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Valgus arthritic knees can be classified into nine phenotypes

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Knee Surgery, Sports Traumatology, Arthroscopy Aims and scope



It is not shown whether anatomical variations exist in valgus arthritic limbs as to support individualized component and limb alignment. The null hypothesis was that there was no phenotypic variation of coronal femoro-tibial morphology in valgus knees. The aim was to determine whether distinct phenotypes of valgus knees could be identified to help surgical planning and classifying valgus knees for outcome studies.


Full-leg weight-bearing radiographs of 233 knees (182 preoperative; 51 of contralateral arthritic knee) were measured for HKA (hip-knee-ankle angle), VCA (valgus correction angle), mLDFA (lateral mechanical distal femoral angle), aLDFA (lateral anatomical distal femoral angle), MPTA (medial proximal tibial angle), MNSA (medial neck shaft angle), TAMA (angle between tibial mechanical and anatomical axes), and TBA (tibial bowing angle).


Nine phenotypes were identified encompassing all 233 knees which could be clubbed into 4 broad types. Type 1 Neutral knees (12.5%) had almost normal values (mean VCA 5.3°, mLDFA 86.9°, aLDFA 81.1°). Type 2 ‘Intra-articular valgus’ (22.7%) showed lateral compartment bone loss (mean mLDFA 83.9°; MPTA 90.2°). Type 3 ‘Extra-articular valgus’ (35.2%) had extra-articular deformity: 3a showed valgus femoral bowing (mean VCA 2.7°); 3b valgus tibial bowing; 3c showed valgus tibial bowing with lateral femoral condyle wear (mean mLDFA 84.3°). Type 4 ‘Varus’ type (29.6%) had features of varus knees: 4a had varus femoral bowing (VCA 8.3°); distal femur in 4b was akin to varus knees (mean mLDFA 89.3°) with lateral tibial bone loss (mean MPTA 91.2°). 4c had varus tibial bowing and deficient lateral femoral condyle (mLDFA 83.7°). 4d had varus tibial bowing and lateral tibial bone loss (mean MPTA 89.8°).


The study identified four broad groups of valgus arthritic knees with nine phenotypes based on coronal plane variations in femoro-tibial morphology. This study may be of value in planning and performing corrective osteotomies, and planning the optimal position of femoral and tibial components in unicompartmental and total knee arthroplasty. The classification presented in this study may aid in categorizing valgus knees for outcome studies.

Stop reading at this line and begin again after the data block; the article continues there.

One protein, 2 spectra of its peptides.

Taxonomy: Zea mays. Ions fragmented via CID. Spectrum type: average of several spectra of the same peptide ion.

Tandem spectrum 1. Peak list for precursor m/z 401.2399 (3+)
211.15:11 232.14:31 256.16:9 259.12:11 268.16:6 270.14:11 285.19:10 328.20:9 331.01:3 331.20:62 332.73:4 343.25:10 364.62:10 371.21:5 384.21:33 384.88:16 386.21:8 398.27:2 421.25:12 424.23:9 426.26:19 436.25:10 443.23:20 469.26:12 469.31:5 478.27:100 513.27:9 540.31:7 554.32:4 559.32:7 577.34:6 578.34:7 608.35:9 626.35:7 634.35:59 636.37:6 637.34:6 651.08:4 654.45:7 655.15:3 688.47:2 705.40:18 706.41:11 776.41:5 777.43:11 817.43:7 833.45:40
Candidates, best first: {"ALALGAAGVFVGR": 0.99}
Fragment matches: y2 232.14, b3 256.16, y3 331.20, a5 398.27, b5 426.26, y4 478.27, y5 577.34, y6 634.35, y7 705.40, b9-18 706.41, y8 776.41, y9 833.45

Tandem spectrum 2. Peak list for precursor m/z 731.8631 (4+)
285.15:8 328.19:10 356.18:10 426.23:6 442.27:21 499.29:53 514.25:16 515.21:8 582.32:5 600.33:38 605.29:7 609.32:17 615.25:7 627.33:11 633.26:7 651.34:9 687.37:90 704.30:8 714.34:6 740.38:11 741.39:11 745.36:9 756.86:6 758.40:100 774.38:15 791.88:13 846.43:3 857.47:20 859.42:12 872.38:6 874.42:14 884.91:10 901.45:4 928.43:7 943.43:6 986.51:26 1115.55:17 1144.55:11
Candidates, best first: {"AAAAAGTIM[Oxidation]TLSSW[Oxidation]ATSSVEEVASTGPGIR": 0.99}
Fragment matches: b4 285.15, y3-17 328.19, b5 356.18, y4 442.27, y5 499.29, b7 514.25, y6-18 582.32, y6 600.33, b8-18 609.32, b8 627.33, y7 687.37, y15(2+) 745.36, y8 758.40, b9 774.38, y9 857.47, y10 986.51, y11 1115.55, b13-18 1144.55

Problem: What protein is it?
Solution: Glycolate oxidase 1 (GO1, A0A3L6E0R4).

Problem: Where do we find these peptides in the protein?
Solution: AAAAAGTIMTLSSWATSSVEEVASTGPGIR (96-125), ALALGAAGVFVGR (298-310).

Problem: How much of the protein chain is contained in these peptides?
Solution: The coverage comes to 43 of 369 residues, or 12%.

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We thank Dr. Rahul Shah and Dr. Debjyoti Roy for help in the collection of data and with measurements of the radiographs.


This research did not receive any specific grant from funding agencies in the public, commercial, or not-for-profit sectors.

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Authors and Affiliations



AM conceived the study, wrote and reviewed the manuscript: RB analyzed the data and helped to write the paper, AS collected the data, analyzed the data, and reviewed the manuscript; MH helped collect the data, helped analyze the data, and reviewed the manuscript.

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Correspondence to Arun Mullaji.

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RB AS and MH have nothing to disclose. AM is an educational consultant for DePuy and receives royalties from DePuy and Springer.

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Institutional Ethics Committee approval: (Number P13/20).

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Mullaji, A., Bhoskar, R., Singh, A. et al. Valgus arthritic knees can be classified into nine phenotypes. Knee Surg Sports Traumatol Arthrosc 30, 2895–2904 (2022).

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